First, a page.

Published on 05/13/96

Edible Ornamentals Add Diversity, Value to Yard

Ornamental plants, by definition, are those we use to enhance the beauty of our yards, parks and workplaces.

These trees, shrubs and flowers can increase the aesthetic and real estate value of your property.

Some have parts you can eat. Or the wildlife you want to attract can eat them. The plants we call edible ornamentals are all:

* Used now mainly for their looks.

* Produce edible fruit or other plant parts.

* Have edible parts that are underused because of the varieties you plant or how you place or prune them, etc., in the landscape.

* Have edible parts that don't require pesticides beyond those needed for ornamental purposes.

Plants that meet these criteria and are suited for Georgia gardens are listed in the table below.

Greater use of these plants can add diversity and value to your yard. Planted in full or partial sun, they should set fruit in Georgia.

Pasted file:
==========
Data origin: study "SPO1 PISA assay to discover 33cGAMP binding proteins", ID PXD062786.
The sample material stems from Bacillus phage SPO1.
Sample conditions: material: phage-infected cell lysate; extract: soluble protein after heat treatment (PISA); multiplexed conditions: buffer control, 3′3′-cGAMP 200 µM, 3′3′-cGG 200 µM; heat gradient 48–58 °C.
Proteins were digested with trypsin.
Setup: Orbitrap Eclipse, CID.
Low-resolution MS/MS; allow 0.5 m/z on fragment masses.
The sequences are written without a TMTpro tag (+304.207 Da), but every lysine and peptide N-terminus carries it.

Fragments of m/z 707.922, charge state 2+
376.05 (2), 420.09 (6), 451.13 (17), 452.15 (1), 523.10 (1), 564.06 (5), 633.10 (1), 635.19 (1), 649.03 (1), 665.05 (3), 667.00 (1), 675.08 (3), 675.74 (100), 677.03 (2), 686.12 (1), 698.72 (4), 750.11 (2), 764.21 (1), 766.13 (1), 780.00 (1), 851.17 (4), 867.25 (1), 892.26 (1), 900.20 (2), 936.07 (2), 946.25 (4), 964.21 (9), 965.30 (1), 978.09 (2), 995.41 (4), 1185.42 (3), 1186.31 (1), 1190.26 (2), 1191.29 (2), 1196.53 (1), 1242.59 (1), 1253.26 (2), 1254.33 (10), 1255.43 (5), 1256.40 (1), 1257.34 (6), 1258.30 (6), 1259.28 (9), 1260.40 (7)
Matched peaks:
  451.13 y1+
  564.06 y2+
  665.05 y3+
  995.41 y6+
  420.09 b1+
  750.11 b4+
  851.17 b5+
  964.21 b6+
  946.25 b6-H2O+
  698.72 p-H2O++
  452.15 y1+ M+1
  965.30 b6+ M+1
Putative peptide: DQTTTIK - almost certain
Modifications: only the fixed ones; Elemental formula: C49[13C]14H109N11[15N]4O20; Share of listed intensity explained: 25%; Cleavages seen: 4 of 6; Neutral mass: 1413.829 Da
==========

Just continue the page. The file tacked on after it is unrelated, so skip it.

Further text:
All except bananas can survive winters unprotected. A pineapple guava will be killed back below 14 degrees but will resprout and bloom the same year.

Very few pests will attack the immature fruit of these plants, except for mayhaws, where wormy and diseased fruit can be picked out at harvest.

When mature, these fruits are highly prized by birds and other wildlife. If you want more birds in your yard, elderberries, Japanese yews and mayhaws are well-suited.

To get good fruiting, you may have to prune these plants differently. For instance, it's best to head-back spring-blooming ornamentals right after they flower. But that would remove the young fruit from edible ornamentals.

For these plants, use the timing and type of pruning normally used for fruit trees. As a rule, all they need is a light winter pruning to thin out crowded branches.

Mel Garber is a professor in the Office of Environmental Science of the University of Georgia College of Agricultural and Environmental Sciences.